You know, I was thinking "Say nothing to your daughter, don't put her in that position." But reading the other posts, it's true - she needs to know what life with her in-laws will be like. Maybe start by talking about this after-party with her and future-SIL and see what their feelings are in general, but it seems they should know you did not get an invite, so they can be aware.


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jjpswife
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Posted: 4/5/2013 11:05:57 AM
I feel terribly for your DD. She was able to say no to them once about the big wedding but when approached about this next-day crap, she probably didn't feel like she could say no, and likely had no idea what a big event it would turn out to be. I would be BEYOND frustrated if I were her.

Please do update us on this. I'm really sorry you are dealing with such a mess at what should be a more joyful time!



lucyg819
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Posted: 4/5/2013 11:23:51 AM

There is another possibility. Everyone is treating this like a "wedding" event. It is the wedding weekend after all. BUT the daughter doesn't want a big wedding, didn't want a big reception.

The MIL is basically just throwing a family party for the couple. If this "event", was 6 months after the wedding, I doubt anyone would think that the parents of the bride needed to be invited.

It is POSSIBLE, the MIL didn't invite the parents of the bride, because that will add to the feel of the event being essentially a big, wedding reception the day after the ceremony. It's POSSIBLE she's trying to abide by her future DIL's wishes to not have a big reception, so is trying to avoid the trappings of what is essentially a big reception.

Just a thought, before you go guns blazing.

This is really a reach, Darcy. It is beyond weird and rude to hold any wedding-related event the weekend of the wedding and not invite the out-of-town guests, let alone the brides' parents. Doing etiquette gymnastics to excuse this behavior is just offering cover to bad behavior.

I am holding out hope that the invitation merely got lost in the mail. Because the alternatives are all unpalatable and totally unacceptable.


LUCYG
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Darcy_Collins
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Posted: 4/5/2013 11:38:41 AM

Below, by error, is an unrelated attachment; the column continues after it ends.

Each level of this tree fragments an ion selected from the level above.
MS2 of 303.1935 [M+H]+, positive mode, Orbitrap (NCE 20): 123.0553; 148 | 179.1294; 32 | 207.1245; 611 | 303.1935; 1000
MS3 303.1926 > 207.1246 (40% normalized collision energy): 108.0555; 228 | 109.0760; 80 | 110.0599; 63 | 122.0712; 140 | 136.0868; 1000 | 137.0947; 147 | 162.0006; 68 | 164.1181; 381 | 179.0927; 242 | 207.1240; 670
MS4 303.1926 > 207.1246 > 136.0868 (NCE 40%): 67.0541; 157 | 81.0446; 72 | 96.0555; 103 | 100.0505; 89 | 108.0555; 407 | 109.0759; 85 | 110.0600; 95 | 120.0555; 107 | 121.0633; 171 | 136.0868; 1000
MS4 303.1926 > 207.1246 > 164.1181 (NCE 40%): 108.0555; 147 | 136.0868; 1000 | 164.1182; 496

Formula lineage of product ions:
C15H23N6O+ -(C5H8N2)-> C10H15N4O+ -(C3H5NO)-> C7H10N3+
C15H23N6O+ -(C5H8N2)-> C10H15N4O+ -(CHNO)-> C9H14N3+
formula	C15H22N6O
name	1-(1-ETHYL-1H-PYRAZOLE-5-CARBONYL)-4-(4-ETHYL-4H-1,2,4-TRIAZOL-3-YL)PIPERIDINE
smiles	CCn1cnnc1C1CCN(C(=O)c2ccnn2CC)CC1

This is really a reach, Darcy. It is beyond weird and rude to hold any wedding-related event the weekend of the wedding and not invite the out-of-town guests, let alone the brides' parents. Doing etiquette gymnastics to excuse this behavior is just offering cover to bad behavior.


For the record, I also think it's rude to hold a wedding event the weekend of the wedding and invite people not invited to the wedding reception - ETA you're talking about out of town guests - there ARE NONE as there aren't any "guests" to the reception at all. I think we've got all kinds of weird and rude going on here.

I am not trying to offer any cover for bad behavior. I am merely offering a possibility. I've actually found that a large majority of the drama of big families is because everyone automatically assumes the other person is TRYING to make a point by their behavior - the option 2 referenced by another poster. People come into situations assuming the other party is pissed off and is retaliating and an awkward situation turns into a family feud. It escalates. I'm saying if was in the OP shoes, I'd keep an open mind about whether the mother of the groom is trying to snub the bride's parents.

I have seen people make much worse faux pas (is that how you pluralize paux?) when trying to blend two different family traditions and expectations.

I'm sure I'm influenced by the fact that I didn't really appreciate the impact MY insistence on a small wedding put on my mother. I pissed off a large portion of my huge family, and my mom really bore the brunt of dealing with them. I'm just say, when dealing with large families and weddings there's a whole lot of crazy going on and sometimes people do things thinking they're smoothing one thing over and it blows up in their faces.


lucyg819
pearl-clutching nitpicker

PeaNut 201,774
April 2005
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Loc: gone to chemo with BethAnne

Posted: 4/5/2013 11:44:57 AM
Yes, there ARE out-of-town guests, and they are the OP and her DH. However, you have slightly mollified me with your thoughtful, reasoned response.

And yes, you pluralized "faux pas" correctly.


LUCYG
northern california

"The whole problem with the world is that fools and fanatics are always so certain of themselves, but wiser people so full of doubts."
--Bertrand Russell